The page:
On this day six years ago I wrote the post below reflecting on a relatively unknown golfer named Zach Johnson who beat Tiger Woods in his prime at the Masters Tournament. Since the Masters was today I thought I’d have a special repost Sunday and add a fitting quote by writer Carl Hiaasen that shows a parallel between all those screenwriting and golf instructions.
“Golf books and golf magazines sell like crazy because every player is searching for the formula, the secret, the code, the grail—how do I conquer this impossible, godforsaken game?
“And the more you read, the more hopelessly muddled you become. After digesting an article by David Leadbetter advocating and early cocking of the wrists on the backswing, I came upon the following quote by Byron Nelson: ‘Make a takeaway with no wrist break, and you’ll like what happens through impact.’
“Now what? Chose between Leadbetter, tutor of champions, or Nelson, the only guy to win eleven consecutive PGA tournaments?
“Because no two experts play, teach or analyze golf the same way, the instructions are often contradictory and vexing.”
The Downhill Lie; A Hackers Return to a Ruinous Sport
Here’s the original 2008 post called Sneaky Long Screenwriting —(back when my posts where a lot longer):
“If you follow your passion, the money will follow. Success, in my opinion, involves sheer luck, hard work and humility.”
Anthony Zuiker, creator CSI TV programs
“I’m Zach Johnson and I’m from Cedar Rapids, Iowa. That’s about it, I’m a normal guy.”
Zach Johnson, professional golfer
Last year at this time Zach Johnson’s above quote caused laughter from the press corp in Augusta, Georgia as he spoke those words before a national TV audience after winning the prestigious Masters at Augusta National golf tournament.
But do normal guys come from seemingly nowhere to win their first major tournament against the greatest golfers in the world? Do normal guys fend off Tiger Woods, one of the greatest golfers in the history of the game?
Zach Johnson was sneaky long.
Sneaky long is a golf phrase which describes a golfer, a golf shot, or a particular hole that looks deceptively underrated. Think of it like an Adam Sandler/Bill Murray-like fellow in his goofiest outfit coming up to some serious golfers and saying, “You guys want to put a little money on who can hit the next ball the longest?” They take the bet thinking the guy doesn’t have a chance and he ends up taking their money.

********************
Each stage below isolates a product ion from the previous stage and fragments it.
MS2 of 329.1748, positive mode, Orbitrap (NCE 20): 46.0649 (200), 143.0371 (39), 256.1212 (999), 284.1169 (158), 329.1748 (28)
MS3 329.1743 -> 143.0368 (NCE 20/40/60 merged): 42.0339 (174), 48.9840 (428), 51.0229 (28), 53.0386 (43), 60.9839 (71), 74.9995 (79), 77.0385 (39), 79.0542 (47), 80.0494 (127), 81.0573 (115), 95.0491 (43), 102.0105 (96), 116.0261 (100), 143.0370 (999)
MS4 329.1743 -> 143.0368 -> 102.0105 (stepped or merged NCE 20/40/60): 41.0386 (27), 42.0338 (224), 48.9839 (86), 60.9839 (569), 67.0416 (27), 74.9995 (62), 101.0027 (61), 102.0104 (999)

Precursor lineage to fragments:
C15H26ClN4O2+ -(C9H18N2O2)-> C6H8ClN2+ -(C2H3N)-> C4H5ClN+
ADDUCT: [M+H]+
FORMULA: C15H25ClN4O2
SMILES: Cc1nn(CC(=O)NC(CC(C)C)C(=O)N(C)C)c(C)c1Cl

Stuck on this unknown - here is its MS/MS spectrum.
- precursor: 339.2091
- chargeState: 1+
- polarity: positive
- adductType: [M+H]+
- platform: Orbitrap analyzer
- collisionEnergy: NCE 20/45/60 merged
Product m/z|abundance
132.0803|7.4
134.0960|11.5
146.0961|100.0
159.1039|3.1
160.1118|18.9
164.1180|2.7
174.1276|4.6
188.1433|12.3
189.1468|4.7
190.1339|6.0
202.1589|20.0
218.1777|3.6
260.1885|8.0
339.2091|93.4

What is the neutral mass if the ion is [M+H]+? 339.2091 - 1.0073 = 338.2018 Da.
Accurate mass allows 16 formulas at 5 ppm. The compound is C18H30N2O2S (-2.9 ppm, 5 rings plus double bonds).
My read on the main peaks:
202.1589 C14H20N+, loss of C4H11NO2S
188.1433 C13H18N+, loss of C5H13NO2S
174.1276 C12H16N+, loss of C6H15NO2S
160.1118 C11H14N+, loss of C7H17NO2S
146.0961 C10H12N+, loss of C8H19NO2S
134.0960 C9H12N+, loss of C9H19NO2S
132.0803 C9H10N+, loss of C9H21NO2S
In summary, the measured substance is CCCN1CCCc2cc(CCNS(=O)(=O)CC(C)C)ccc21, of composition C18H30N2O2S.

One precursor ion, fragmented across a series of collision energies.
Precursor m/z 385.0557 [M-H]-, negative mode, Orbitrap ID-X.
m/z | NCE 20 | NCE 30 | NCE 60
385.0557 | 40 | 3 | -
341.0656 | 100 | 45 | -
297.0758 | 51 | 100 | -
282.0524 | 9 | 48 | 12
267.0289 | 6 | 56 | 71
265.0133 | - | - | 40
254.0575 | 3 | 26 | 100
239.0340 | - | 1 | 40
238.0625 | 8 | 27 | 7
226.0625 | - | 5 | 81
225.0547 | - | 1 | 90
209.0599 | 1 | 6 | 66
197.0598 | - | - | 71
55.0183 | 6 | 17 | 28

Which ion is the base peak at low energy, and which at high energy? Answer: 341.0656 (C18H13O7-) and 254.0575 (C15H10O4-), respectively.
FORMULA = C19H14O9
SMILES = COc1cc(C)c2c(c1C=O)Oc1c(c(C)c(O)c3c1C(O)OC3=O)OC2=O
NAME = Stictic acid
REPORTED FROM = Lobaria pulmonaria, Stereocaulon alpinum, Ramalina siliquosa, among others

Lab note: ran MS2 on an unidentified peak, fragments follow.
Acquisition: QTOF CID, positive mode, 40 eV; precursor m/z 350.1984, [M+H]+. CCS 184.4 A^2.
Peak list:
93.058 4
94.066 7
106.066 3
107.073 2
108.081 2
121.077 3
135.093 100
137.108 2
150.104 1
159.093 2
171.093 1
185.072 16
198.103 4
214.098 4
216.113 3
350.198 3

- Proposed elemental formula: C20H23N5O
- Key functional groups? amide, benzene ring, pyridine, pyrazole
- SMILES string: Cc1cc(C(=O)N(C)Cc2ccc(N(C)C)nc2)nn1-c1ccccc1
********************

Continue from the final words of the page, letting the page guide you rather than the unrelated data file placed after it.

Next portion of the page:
Sneaky long is the underdog that causes snickers. Rocky, Seabiscuit, and Erin Brockovich were all sneaky long. Audiences love an underdog mainly because the underdog represents us and our deepest wishes.
When a 36-year-old writer broke into the TV business (in a business where 30 is old) with a script for an episode for the TV show Hunter (followed by scripts for even lesser remembered TV shows) few probably thought that within ten years this guy was going to write a movie that would win five Oscars. But that’s what happened after Randell Wallace wrote Braveheart.
Johnson’s hometown of Cedar Rapids, Iowa has had its share of sneaky long characters. Former NFL quarterback Kurt Warner not only grew up in Cedar Rapids but went to the same high school as Johnson. When no large schools offered him a football scholarship, he signed with the University of Northern Iowa, a Division II college right here in Cedar Falls, Iowa.
It wasn’t the big-time college football that he’d hoped for, but at least he thought he’d start all four years. However, he sat the bench for three years before making his marking mark his senior year by becoming the Gateway Conference’s Offensive Player of the Year.
Following graduation, he worked as a grocery stocker at HyVee and then played arena football in Des Moines. Next was pro ball in Europe before joining the St. Louis Rams where he was booed in his first game. He went on to be twice voted the top player in the NFL and Super Bowl XXXIV MVP. Someday they’ll do a movie about his life.
One could even say that artist Grant Wood was sneaky long. He was a schoolteacher and artist who lived in a small apartment above a carriage house in (you guessed it) Cedar Rapids, where he eventually painted one of the most recognizable (and copied and parodied) paintings in the history of art—American Gothic.
Wood once said, “I had to go to France to appreciate Iowa.” He also coined the term regionalism to define his belief that an artist should “paint out of the land and the people he knows best.”